Hardinfo Performance

hardinfo is a well known Linux benchmark that has been around for years. It tests a number of CPU performance aspects.

Dual AMD Opteron 6234 hardinfo benchmark
Dual AMD Opteron 6234 hardinfo benchmark

Here we see that the dual AMD Opteron 6234 performs well against many of the chips we have tested. One must remember that while the Intel E3-1200 V3 processors are new and fast, they only support up to 32GB of memory. Each AMD Opteron 6234 can handle eight DIMM slots and supports registered ECC memory. Looking at the lower-end 2P configurations in the test suite, the AMD Opteron 6234 performs well.

UnixBench 5.1.3 Performance

UnixBench may be a defacto standard for Linux benchmarking these days. There are two main versions, one that tests single CPU performance on that tests multiple CPU performance. UnixBench segments these results. We run both sets of CPU tests. Here are the single threaded results:

Dual AMD Opteron 6234 UnixBench Single Threaded
Dual AMD Opteron 6234 UnixBench Single Threaded

In single threaded tests, dual AMD Opteron 6234 CPUs struggle. The Interlagos processor core was not as strong as either the preceding generation or the subsequent generation.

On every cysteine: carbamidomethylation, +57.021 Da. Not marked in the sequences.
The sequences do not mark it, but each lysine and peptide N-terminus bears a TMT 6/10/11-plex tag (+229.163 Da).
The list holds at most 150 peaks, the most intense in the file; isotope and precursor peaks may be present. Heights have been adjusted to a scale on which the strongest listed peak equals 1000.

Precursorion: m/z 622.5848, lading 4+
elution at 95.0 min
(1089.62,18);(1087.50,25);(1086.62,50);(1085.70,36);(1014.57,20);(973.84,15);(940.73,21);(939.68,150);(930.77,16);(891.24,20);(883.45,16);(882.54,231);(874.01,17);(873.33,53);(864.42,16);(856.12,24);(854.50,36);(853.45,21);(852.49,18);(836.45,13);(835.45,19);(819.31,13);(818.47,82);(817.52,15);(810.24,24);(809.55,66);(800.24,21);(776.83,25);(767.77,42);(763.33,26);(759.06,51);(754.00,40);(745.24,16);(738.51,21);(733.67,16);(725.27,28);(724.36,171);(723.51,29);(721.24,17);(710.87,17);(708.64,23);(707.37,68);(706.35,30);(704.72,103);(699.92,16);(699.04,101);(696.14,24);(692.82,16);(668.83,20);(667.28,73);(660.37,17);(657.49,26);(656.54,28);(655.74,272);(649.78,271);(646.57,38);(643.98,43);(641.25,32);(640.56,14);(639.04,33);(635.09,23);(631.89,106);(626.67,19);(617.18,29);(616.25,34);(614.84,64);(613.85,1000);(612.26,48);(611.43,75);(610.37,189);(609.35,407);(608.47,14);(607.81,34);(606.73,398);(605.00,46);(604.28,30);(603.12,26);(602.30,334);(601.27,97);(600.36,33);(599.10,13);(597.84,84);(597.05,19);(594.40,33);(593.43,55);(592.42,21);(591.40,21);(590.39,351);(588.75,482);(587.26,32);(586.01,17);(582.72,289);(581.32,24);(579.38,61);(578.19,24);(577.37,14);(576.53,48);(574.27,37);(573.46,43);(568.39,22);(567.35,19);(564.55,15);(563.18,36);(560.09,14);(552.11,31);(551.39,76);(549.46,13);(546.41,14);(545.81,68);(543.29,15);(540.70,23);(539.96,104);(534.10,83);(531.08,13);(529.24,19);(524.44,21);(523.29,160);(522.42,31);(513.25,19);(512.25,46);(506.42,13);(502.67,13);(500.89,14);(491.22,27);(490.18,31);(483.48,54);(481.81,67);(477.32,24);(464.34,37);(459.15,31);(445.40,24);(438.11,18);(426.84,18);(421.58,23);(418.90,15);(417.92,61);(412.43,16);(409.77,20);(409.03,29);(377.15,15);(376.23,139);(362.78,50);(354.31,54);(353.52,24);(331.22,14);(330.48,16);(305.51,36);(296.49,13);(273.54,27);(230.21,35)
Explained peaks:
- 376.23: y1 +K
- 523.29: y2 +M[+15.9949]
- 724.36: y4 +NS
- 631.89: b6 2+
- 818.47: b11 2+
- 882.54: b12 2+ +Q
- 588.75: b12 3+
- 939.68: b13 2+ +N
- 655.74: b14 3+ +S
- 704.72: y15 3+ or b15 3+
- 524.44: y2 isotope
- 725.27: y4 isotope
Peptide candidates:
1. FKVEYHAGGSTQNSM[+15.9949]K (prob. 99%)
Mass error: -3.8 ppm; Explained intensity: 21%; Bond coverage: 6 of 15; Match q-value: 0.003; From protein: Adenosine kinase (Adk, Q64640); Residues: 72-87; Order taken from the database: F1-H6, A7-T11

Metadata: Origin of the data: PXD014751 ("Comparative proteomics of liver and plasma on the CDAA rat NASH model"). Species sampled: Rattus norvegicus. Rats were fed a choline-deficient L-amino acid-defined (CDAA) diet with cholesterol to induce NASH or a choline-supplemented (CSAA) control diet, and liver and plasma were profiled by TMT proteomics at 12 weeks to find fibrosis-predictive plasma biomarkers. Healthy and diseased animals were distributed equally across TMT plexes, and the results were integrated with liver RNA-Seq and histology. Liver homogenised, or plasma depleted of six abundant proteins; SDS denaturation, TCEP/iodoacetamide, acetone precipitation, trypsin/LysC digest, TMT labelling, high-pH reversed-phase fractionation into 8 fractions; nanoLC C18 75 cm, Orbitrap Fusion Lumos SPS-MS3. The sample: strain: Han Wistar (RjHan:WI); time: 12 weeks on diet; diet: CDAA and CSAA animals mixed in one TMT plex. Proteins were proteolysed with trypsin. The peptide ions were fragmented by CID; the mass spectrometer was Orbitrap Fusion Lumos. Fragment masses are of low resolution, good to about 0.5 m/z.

Dual AMD Opteron 6234 UnixBench Multi-Threaded
Dual AMD Opteron 6234 UnixBench Multi-Threaded

On the multi-threaded front, the AMD Opteron 6234 again moves back to where we would expect. One can notice the newer AMD Opteron 4376 HE chips (UP and DP only) are very close in performance.

c-ray 1.1 Performance

c-ray is a very interesting ray tracing benchmark. It provides both consistent results and some clear separation. Ray tracing is generally a great multithreaded CPU benchmark. For this test we use both a simple 7500×3500 render and a more complex 1920×1200 render. Here are the results:

Dual AMD Opteron 6234 c-ray benchmark
Dual AMD Opteron 6234 c-ray benchmark

c-ray 1.1 is a very processor intensive benchmark and so we see the dual Opteron 6234 platform perform well. In fact, it is performing very close to what we saw with the Intel Xeon E5-2670 processors which cost considerably more.